James Whatley, at the Spinvox Blog, recently published some thoughts of his on ‘Confidence in Communication.’ If you’ve not read it, you’ll need to do so before my thoughts will make sense, so do that now. Here’s the link.
Ok, so, James basically says that for him, using Spinvox actually creates a sort of prioritization mechanism, the quotation marks, for him to know which messages are more important (as they originated from voice). However, I completely disagree. Spinvox isn’t creating any prioritization for me, it’s actually removing the voicemail category from my list entirely, and promoting voicemail up to the level of SMS. When I had voicemail (before I simply disabled my voicemailbox), a message might sit, unheard, for days on end. With SMS, it’s read immediately, and typically acted upon within 4 hrs, though usually in under an hour.
Spinvox also helps voice calls to not be so unbelievably annoying. You’re saying, ‘but you live and breathe mobile phones, so why is voice ranked so low in your mind?’ Easy, cause voice is the lease polite and respectful of my time. Voice phone calls are incredibly invasive. They’re basically the calling party saying to the recipient, ‘I don’t care what you’re doing right now. Whatever I have to say is infinitely more important, and thus I feel it’s ok to invade your time and demand your attention.’
A big statement, but it’s true. A voice call takes precedence over whatever you’re doing, unless your phone is on silent, but even then, I would imagine that you still glance at your phone to see who it is, and determine if they are indeed more important than what you’re doing at the moment.
Also, voicemail is not included in the list because it’s not communication – it’s notification. A voicemail is a notification that someone attempted to get ahold of you, and you were not there, so they left you a notification of the fact. More often than not, the message they actually left is simply, ‘Hey, it’s Bob, give me a call when you get this.’ Thanks Bob, because I couldn’t get that information by looking at my caller ID.
So then, how would I rank, in practice, my communication hierarchy?
1. face to face
James lists Social, but I don’t believe that is really a form of ‘communication’, necessarily. Sure, I’m active on Facebook, Jaiku, and a few others, but that’s not so much one-to-one communication. It’s more broadcast communication, and thus it doesn’t fit.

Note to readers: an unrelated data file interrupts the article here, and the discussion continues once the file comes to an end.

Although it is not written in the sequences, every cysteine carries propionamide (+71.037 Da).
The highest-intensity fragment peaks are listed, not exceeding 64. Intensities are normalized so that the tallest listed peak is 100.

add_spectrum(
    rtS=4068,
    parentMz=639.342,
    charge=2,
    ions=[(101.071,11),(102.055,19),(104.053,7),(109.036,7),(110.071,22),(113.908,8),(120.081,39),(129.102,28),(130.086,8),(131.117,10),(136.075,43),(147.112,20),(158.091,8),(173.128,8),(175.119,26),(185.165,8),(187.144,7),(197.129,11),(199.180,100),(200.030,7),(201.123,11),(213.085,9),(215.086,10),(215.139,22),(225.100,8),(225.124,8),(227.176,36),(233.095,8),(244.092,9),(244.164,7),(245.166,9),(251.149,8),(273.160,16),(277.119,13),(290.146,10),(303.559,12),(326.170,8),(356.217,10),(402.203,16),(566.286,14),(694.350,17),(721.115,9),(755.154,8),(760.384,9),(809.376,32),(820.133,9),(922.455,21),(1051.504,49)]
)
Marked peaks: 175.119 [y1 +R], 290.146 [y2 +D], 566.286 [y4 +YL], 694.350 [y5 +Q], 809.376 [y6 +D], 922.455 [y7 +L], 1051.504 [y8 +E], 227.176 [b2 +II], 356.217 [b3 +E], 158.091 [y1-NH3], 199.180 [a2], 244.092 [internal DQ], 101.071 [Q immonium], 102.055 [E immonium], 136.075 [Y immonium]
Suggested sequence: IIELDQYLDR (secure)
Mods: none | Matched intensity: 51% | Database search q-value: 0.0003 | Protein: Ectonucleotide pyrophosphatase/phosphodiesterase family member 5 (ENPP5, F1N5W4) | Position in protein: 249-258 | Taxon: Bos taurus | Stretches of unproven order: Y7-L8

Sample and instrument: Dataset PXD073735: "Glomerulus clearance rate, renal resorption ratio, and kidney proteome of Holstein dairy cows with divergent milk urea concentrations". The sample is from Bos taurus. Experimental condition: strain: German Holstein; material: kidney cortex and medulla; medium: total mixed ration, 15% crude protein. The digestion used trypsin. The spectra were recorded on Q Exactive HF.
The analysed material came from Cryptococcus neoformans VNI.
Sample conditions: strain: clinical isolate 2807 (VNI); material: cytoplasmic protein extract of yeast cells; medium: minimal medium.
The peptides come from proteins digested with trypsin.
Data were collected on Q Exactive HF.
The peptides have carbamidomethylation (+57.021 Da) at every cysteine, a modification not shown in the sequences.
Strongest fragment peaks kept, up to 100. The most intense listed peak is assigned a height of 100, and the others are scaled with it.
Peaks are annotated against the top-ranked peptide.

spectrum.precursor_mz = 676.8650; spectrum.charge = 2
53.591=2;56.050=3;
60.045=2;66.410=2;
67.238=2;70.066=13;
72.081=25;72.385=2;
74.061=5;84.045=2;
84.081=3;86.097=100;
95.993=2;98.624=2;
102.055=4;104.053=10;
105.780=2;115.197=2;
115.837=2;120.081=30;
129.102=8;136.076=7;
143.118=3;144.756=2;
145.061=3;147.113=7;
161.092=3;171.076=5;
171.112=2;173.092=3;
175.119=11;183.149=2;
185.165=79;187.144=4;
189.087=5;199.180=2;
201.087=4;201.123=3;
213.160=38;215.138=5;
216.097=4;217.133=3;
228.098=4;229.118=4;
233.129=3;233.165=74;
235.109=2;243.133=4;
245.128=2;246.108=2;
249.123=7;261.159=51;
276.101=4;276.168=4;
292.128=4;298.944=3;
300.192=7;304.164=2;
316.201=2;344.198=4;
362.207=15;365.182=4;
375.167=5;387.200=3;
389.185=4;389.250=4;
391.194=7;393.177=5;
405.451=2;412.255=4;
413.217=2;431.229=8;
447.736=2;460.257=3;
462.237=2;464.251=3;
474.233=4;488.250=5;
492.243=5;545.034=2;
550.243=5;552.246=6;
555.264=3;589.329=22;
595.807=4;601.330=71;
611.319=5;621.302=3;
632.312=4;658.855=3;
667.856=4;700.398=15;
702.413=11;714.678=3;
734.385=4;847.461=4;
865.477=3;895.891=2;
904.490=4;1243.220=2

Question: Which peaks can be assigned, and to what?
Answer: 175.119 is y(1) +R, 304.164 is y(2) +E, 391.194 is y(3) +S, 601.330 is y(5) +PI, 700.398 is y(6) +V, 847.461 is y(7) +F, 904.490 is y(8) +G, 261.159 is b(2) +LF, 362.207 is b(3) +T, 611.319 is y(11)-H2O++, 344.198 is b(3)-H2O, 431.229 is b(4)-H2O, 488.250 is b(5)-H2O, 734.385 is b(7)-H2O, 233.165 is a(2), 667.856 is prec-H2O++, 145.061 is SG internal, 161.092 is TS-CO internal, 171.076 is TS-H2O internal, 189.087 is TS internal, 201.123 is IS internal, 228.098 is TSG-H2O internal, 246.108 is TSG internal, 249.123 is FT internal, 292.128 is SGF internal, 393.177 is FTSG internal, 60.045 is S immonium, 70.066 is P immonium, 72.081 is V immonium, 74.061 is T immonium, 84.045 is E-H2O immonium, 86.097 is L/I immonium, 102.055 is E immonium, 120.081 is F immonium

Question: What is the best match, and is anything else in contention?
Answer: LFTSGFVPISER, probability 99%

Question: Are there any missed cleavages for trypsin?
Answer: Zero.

Email, as Zach points out, is actually personally preferred, due to the control that I have, though I would also add the organization mechanism. I can read an email, and then mark it as unread, so I’ll be prompted visually to check it later. I can also take as much time as I need to craft (yes, I consider it a skill to craft a really good email) a really good email response.
So, James wants to know if this new prioritization restores the primacy of voice? No. I’ve always seen voice as disruptive and invasive, unless the call is prescheduled. While that seems a bit cold and…anal, it’s also more polite, as I’m guaranteed to be attentive to you. Let’s say it’s 3pm in the afternoon and I receive a phone call. If I wasn’t expecting the call, I’m likely in the middle of working, probably reading or writing a post. If I answer, it’s unlikely that you’ll have my full attention, as I’ll be mentally trying to wrap up what I was doing.
However, if you email/IM/SMS me and say, ‘I’d like to talk to you about something, can I call you at 3p?’ then I’ll probably put it on my calendar, and a few moments before you call, I’ll be reminded. I can then have a few minutes to clear what I’m doing from my head, and be 100% focused on our phone call. It’s polite to you, and it’s respectful of my time. Win-win.
Spinvox helps facilitate this because I can send an incoming call to ‘voicemail’, which then delivers it to me instantly as an SMS. Without having to really interrupt what I’m doing, I can quickly glance over it and find out who called and what they wanted, and determine the immediacy. A regular voicemail would get no such attention.